It is very frustrating that the curriculum goes so fast. I think The Culinary Institute of America is known for being the best culinary school, yet we don't have simple classes you would expect, like a course dedicated to cheese, for example. I would like to know everything about anything food related, and frankly, I dont.


The most frustrating aspect of The Culinary Institute of America is the portion of the student population who believes that they can achieve success in the hospitality industry by coasting through, or settling for average. This is an industry that relies onthe efforts and hard work of individuals who care deeply about food and cooking. Graduation should not be the endpoint at the CIA, or any university. Dedicating yourself completely to a culinary education is just the first step in a lifelong educational process. It is frustrating that a portion of students don't understand that.


no meals on the weekends, lack of baking and pastry specialization, tuition costs


The people


Time management skills seem to grow with time. Getting really good grades seems to be sacrificed if you want a booming social life. When you first start you tend to pick the extremes, but as time goes on it becomes easier to handle both.


I feel, at times, that I am not recieving the most help I need when it comes to finding financial aid or assistance in other areas. I feel that administrators are very hard to get a hold of or even locate sometimes.


It is very boring on the weekends, and the school is out in the middle of nowhere, so its hard to get off campus if you dont have a car. It is also frusterating that we do not have a weekend meal plan. Sometimes the classes can get very large, which makes it hard to get one on one time with chef or to get good feedback.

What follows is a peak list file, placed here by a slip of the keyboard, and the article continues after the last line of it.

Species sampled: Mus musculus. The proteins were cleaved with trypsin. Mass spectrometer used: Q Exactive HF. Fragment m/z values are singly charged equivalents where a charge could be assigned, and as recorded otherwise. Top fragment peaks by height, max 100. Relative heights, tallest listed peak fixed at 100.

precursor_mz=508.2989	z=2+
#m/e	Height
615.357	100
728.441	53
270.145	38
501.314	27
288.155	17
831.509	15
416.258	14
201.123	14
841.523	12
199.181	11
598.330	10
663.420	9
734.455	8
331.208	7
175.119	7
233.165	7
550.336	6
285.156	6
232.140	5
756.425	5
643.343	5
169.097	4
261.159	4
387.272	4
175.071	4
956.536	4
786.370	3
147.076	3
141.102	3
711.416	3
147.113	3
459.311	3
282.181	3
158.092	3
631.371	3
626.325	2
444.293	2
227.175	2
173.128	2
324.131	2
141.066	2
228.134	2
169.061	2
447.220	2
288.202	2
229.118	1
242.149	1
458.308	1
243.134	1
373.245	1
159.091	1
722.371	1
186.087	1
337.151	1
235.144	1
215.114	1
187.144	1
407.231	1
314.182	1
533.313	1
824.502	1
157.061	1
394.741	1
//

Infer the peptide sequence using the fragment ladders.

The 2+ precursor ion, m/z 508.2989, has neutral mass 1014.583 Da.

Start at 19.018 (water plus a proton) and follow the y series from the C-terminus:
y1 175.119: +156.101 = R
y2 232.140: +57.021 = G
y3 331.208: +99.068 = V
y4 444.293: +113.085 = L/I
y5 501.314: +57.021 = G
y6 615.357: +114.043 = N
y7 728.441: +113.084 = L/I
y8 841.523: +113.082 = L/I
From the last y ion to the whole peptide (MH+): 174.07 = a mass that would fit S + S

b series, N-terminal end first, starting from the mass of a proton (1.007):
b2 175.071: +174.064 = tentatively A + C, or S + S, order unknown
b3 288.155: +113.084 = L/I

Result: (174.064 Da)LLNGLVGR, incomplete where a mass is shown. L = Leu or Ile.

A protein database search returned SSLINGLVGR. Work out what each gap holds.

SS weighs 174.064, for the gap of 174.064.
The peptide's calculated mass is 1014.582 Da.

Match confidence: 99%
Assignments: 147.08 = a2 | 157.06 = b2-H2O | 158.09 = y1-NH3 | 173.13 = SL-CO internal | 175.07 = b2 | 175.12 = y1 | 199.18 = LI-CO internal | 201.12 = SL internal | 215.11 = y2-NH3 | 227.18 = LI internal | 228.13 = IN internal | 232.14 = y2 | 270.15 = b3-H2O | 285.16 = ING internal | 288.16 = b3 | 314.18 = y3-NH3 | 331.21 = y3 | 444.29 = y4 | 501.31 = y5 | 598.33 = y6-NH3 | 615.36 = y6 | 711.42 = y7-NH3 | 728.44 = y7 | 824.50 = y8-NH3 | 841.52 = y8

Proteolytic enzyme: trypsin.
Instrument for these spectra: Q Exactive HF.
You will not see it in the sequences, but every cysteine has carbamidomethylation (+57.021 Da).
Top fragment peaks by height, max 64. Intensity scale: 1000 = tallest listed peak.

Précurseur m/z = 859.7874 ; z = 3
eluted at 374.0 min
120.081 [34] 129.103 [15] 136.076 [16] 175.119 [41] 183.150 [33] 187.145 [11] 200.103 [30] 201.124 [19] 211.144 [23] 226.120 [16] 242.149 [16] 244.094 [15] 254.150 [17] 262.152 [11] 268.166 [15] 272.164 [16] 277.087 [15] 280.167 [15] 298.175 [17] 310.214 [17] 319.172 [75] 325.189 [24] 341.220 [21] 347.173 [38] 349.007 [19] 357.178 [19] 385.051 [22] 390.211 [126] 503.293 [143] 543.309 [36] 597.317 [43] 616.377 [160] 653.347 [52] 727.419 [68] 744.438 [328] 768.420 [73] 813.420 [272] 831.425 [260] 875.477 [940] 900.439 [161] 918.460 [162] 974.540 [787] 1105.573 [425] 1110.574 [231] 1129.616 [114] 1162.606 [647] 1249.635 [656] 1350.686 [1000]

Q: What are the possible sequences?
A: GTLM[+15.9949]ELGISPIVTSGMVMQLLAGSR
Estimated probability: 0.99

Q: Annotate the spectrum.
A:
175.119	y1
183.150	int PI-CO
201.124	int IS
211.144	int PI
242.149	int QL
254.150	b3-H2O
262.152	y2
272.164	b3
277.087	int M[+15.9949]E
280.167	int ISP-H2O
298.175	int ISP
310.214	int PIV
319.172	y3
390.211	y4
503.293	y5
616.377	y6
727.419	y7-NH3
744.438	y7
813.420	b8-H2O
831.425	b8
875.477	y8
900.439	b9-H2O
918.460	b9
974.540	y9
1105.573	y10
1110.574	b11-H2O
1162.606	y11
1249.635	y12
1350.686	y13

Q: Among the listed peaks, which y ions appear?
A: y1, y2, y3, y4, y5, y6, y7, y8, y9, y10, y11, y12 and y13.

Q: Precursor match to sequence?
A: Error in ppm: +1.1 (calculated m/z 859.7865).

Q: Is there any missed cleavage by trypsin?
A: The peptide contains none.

I will say in my case the most frustrating thinga about my school was financial aid. I was accepted to the school when I was 17, had to work 2 jobs to save $4,000 so I could attend school two years later at $2,000 a month payments. I figured I would pay the first two months and after that I would just have to trust that they will keep me at the school based on my good grades. It worked, but it was so frustrating being one of the students who couldnt afford school. Have a financial plan.


The most frustrating thing about this school is the tuition. My father and mother earned $2,000 less than last year and I am rewarded with $5,000 less in scholarship money from The Culinary Institute of America. The scholarships that I earned last year on merit have been removed. I am quite upset over that.


Unclear directions with one class - Computers in the Food Business. The teacher will assign something and give no true, clear directions. Then, when you present your findings to her, she says that's not what she was looking for. In that case, what in the world are we supposed to be looking for?


The people who work at the Bursar's office and financial aid office.


Ditto. (See above answer)